Turkey has some weird laws. As far as I know it is still illegal to wear a fez hat and foreigners are banned from certain sensitive job catagories, such as shoe cobbling.
One of the weirder ones though is the 1925-enacted law that makes things such as fortune telling and sorcery a criminal offence punishable by between three and 20 months imprisonment.
It appears that Genclerbirligi have fallen foul of the law with prosecutors looking into television footage which showed that before the start of the second half of the season the team and technical staff took part in a ceremony described in Turkish as kurşun dökmek.
I had to look up the dictionary for that one and this is what it said. "to do sorcery or a charm (by casting lead into water)."
The fact that we then went on to lose our first two matches of the second half as well as a Turkish Cup match seems to prove that the sorcery failed. But still the investigation has been launched and in the near future we may have the whole team and coaches locked up, which surely wouldn't help in our quest for European football.
The story reminded me of how witchcraft was what got Australia intolast year's World Cup.
In 1969 the Australia team was in Africa trying to qualify for the 1970 World Cup. They were up against Rhodesia (now Zimbabwe) and needed a big win. The players went off and saw a witchdoctor who did something or other. The Aussies went on to win the match 3-1 and unsurprisingly the witchdoctor wanted some money. The Aussie amateurs didn't have enough and so the witchdoctor promised to put a curse on the Australian team.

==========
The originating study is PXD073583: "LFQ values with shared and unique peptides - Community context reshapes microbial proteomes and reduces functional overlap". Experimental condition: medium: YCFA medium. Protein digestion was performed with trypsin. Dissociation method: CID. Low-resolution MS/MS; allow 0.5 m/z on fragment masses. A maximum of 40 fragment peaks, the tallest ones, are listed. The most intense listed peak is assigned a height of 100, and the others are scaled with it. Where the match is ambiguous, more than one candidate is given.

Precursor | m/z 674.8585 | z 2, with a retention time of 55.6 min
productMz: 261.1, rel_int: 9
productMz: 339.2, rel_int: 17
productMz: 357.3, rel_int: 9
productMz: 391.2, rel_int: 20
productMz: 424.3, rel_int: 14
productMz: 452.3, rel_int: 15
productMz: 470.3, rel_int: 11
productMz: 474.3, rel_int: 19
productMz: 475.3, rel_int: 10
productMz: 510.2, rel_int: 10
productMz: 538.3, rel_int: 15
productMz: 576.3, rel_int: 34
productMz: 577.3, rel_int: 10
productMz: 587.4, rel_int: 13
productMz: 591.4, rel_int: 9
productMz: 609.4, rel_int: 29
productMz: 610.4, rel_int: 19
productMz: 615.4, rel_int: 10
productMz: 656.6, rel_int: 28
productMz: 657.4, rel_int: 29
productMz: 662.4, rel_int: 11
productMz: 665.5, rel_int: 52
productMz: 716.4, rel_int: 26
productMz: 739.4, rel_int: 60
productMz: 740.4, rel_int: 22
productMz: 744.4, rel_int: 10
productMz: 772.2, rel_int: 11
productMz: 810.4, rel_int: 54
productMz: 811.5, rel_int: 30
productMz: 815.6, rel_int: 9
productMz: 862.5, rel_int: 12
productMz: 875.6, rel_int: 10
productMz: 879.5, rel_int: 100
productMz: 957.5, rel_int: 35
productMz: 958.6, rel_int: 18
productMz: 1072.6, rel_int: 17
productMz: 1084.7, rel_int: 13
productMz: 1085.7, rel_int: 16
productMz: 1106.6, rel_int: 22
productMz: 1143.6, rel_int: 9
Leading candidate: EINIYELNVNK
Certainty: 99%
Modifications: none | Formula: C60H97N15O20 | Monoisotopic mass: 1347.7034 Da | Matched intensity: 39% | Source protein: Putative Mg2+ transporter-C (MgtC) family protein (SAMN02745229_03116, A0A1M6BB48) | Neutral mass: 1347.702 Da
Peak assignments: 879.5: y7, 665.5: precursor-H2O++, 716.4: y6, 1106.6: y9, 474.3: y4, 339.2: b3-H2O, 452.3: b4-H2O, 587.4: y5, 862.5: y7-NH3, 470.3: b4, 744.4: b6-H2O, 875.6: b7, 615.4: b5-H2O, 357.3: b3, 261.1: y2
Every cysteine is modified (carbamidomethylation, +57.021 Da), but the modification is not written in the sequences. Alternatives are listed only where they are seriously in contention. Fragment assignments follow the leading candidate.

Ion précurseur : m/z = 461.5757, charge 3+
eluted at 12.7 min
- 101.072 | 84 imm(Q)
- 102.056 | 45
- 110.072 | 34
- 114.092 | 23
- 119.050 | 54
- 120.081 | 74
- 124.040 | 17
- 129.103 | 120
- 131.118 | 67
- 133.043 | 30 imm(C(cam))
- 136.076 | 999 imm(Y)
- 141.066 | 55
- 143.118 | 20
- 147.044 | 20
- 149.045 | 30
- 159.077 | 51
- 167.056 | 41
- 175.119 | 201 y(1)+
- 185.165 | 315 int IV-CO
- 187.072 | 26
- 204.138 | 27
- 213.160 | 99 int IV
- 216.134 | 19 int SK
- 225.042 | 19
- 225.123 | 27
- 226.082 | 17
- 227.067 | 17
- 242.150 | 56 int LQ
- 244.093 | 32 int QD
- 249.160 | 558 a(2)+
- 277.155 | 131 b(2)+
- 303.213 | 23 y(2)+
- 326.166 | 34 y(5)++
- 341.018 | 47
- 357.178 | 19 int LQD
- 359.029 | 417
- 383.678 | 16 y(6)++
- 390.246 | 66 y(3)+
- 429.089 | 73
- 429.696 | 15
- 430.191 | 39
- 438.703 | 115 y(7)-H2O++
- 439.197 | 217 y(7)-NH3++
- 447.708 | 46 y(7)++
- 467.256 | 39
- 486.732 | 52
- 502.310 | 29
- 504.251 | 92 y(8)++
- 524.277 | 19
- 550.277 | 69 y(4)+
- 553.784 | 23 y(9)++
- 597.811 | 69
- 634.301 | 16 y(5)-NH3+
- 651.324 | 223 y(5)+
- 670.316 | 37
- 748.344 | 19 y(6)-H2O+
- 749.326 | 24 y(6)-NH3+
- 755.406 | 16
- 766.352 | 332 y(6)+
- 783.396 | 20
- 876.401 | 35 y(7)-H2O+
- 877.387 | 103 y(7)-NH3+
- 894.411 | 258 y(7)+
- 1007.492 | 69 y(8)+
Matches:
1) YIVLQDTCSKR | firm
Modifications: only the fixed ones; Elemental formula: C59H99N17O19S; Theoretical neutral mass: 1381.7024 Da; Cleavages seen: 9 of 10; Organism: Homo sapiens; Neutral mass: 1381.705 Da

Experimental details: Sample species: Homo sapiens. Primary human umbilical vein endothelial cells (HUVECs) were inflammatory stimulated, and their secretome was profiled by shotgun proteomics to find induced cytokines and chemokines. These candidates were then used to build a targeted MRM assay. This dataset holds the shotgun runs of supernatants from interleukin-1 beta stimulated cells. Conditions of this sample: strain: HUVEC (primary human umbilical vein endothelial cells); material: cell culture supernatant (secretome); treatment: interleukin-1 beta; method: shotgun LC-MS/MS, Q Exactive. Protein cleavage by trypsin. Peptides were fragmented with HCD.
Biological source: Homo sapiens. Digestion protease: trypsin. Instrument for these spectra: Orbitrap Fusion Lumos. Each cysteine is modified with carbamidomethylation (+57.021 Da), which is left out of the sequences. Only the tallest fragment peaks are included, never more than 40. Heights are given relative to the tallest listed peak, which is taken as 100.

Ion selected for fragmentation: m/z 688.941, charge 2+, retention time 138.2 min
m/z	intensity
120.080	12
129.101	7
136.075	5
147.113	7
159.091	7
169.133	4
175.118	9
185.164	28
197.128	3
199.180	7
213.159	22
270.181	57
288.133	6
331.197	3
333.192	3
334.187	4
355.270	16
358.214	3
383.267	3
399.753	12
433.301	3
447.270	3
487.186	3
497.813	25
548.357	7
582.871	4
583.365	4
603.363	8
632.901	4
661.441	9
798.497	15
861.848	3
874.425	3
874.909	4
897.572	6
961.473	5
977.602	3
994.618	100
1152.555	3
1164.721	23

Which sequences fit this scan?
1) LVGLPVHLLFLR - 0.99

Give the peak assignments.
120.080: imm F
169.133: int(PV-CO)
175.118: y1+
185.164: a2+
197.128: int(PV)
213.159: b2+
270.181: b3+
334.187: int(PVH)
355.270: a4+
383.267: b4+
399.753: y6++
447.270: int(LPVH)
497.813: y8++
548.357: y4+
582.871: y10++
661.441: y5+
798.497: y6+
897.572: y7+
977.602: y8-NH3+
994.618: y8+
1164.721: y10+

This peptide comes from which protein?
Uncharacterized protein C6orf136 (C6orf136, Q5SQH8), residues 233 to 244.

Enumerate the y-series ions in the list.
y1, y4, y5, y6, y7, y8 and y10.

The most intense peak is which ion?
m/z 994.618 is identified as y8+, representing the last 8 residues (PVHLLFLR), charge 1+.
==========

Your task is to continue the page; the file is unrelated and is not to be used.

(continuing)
Just before our next game three players fell ill and, lo and behold, we failed to qualify. Sure we did qualify for 1974 but we were crap there.
Fast forward to last year and an Aussie comedian went back to Mozambique (where the Aussie v Rhodesia match had been played) to discover that the original witchdoctor had died. He found another though who channeled the first guy.
In the words of the comedian John Safran: "Sitting in the middle of the pitch and he killed a chicken and splattered the blood all over me. I then had to go to Telstra Stadium (in Sydney) with (former Aussie captain) Johnny Warren and we had to wash ourselves in some clay the witchdoctor had given us."
Curse lifted and we went on qualify for the World Cup. Perhaps I ought to get that Safran bloke out here.
Confession: Large parts of this report were lifted from the Sydney Morning Herald. Original story here